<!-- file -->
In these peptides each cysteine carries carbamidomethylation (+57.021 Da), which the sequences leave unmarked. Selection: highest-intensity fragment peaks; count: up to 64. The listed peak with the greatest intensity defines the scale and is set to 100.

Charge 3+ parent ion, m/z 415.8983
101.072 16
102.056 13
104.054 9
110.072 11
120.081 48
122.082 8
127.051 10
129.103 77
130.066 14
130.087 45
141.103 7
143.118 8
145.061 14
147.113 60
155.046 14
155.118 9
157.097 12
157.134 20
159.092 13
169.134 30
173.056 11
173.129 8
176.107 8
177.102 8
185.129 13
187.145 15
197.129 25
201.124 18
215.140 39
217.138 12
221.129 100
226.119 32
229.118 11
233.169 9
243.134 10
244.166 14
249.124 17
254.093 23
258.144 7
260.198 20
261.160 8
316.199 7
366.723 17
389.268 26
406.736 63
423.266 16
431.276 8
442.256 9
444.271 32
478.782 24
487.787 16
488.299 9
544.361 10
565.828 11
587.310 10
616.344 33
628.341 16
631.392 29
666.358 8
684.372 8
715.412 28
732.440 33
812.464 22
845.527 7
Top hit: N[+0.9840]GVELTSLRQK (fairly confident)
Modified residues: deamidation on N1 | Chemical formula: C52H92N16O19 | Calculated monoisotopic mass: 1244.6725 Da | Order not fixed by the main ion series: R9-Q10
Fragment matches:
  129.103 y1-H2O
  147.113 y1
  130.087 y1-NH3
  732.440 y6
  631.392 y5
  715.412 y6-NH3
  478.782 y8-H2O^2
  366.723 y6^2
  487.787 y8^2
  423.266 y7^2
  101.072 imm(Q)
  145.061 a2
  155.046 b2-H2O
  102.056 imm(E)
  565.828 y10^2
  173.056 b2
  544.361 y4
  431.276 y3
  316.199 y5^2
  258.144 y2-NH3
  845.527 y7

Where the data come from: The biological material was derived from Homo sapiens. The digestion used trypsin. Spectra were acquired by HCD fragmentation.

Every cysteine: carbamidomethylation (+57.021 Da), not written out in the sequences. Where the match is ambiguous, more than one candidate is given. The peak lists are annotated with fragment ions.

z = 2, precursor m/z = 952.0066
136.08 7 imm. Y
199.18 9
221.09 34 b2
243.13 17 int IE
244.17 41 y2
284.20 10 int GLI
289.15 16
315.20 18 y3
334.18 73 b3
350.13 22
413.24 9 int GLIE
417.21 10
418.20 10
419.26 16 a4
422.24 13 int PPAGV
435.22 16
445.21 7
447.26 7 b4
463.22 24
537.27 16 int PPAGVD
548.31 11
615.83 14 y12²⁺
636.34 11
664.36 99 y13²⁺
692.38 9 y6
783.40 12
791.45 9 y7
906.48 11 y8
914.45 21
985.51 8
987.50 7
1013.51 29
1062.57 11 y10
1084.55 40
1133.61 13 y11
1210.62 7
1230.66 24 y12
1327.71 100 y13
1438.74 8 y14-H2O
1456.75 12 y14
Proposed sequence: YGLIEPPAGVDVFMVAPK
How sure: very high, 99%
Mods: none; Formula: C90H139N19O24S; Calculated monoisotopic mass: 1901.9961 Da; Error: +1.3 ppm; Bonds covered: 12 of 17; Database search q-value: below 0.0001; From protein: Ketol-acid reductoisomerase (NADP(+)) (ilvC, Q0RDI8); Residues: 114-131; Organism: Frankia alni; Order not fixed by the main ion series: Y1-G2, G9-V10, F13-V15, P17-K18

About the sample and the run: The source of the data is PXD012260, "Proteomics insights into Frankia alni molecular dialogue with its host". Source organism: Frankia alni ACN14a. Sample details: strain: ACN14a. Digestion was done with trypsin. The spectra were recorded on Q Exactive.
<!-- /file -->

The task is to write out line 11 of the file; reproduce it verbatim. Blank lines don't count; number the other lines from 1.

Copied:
130.066 14